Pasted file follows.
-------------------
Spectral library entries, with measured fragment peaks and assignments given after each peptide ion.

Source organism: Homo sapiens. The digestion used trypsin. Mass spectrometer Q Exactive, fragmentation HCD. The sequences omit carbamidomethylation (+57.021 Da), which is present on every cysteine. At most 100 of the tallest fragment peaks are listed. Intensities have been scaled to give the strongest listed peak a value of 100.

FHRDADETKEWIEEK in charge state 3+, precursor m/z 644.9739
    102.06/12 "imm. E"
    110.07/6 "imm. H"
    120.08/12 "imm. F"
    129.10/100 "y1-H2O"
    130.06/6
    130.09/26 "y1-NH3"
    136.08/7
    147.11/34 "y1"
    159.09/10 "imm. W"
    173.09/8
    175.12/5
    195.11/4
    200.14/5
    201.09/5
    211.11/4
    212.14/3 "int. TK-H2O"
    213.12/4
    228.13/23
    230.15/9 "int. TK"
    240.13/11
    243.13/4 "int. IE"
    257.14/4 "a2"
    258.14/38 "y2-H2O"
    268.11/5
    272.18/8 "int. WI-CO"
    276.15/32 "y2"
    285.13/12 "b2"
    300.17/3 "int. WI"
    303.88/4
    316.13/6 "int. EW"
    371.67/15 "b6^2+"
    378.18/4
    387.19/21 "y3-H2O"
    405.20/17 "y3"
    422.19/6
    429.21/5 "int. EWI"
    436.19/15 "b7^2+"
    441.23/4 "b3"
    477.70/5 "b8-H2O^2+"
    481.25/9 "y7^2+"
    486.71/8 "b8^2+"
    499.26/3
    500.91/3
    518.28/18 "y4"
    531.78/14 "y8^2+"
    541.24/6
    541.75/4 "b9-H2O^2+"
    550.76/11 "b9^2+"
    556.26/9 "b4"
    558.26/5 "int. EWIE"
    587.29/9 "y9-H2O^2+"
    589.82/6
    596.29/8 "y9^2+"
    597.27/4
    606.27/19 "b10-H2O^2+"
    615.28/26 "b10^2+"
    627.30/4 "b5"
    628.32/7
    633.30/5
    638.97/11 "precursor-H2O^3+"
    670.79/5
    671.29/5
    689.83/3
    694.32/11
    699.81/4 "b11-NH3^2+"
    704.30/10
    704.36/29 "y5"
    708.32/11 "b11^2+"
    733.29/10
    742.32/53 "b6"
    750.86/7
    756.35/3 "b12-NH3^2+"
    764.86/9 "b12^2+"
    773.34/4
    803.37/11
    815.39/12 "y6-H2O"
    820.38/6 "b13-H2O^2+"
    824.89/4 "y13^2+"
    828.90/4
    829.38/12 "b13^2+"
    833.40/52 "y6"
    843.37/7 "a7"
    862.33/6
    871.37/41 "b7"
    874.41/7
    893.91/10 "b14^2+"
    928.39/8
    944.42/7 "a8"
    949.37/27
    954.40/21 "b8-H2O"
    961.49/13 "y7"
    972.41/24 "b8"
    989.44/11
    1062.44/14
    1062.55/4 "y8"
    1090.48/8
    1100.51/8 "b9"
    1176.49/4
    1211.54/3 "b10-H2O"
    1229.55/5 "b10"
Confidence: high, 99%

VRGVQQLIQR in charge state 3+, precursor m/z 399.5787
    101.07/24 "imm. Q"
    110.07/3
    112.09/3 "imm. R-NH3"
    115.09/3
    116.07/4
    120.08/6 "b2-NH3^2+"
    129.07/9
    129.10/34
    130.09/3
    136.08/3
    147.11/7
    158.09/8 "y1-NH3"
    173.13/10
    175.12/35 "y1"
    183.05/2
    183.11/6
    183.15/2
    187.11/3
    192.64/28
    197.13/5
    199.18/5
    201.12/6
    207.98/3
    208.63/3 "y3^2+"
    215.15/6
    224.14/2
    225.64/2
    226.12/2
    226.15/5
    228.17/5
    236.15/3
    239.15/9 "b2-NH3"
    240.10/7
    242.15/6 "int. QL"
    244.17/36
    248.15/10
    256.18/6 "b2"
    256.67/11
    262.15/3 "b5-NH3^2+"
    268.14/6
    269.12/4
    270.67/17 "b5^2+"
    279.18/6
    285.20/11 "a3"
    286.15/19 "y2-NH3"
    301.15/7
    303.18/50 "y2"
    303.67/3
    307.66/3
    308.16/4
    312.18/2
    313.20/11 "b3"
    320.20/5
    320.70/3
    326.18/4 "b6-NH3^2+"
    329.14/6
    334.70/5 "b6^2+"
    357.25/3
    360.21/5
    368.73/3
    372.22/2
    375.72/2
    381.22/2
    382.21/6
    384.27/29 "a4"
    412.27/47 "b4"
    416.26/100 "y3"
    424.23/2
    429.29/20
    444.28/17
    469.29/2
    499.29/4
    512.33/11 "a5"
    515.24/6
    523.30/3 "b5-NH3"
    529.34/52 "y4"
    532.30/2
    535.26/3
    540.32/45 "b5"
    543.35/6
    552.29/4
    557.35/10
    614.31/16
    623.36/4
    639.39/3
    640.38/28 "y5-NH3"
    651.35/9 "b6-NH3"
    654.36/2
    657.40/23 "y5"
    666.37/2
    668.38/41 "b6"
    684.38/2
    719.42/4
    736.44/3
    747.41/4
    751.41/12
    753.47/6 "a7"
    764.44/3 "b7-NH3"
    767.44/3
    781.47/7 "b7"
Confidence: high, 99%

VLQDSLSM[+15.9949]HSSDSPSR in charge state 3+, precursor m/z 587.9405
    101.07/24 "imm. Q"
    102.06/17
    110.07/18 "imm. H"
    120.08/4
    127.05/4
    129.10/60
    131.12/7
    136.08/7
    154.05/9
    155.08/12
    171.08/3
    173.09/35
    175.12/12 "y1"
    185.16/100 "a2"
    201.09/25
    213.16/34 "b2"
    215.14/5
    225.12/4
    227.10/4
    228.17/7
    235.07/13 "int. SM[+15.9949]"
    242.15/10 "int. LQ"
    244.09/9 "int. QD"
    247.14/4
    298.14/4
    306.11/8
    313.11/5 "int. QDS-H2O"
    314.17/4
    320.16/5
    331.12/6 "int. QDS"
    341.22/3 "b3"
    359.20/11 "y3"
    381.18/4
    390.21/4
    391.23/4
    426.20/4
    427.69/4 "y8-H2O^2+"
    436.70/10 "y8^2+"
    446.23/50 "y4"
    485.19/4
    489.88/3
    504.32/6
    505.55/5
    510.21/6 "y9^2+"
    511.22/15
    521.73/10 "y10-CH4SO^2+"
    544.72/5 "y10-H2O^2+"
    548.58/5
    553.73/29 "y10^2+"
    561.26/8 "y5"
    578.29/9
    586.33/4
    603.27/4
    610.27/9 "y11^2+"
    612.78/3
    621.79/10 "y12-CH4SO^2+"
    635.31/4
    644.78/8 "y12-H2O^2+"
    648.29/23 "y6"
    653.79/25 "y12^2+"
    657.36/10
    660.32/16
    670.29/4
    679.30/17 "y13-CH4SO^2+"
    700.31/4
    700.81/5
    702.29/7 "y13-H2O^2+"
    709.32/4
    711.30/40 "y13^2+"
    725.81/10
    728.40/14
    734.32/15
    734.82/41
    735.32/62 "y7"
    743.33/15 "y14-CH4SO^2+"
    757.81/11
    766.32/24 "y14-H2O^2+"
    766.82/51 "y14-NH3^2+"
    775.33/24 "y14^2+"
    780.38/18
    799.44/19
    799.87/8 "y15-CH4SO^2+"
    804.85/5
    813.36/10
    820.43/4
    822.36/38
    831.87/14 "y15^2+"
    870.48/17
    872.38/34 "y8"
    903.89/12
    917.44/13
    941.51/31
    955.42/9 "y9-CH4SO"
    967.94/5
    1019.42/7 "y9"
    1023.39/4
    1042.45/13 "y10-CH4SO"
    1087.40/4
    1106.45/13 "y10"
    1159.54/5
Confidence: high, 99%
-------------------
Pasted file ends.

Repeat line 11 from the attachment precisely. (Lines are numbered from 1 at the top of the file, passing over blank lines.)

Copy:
    147.11/34 "y1"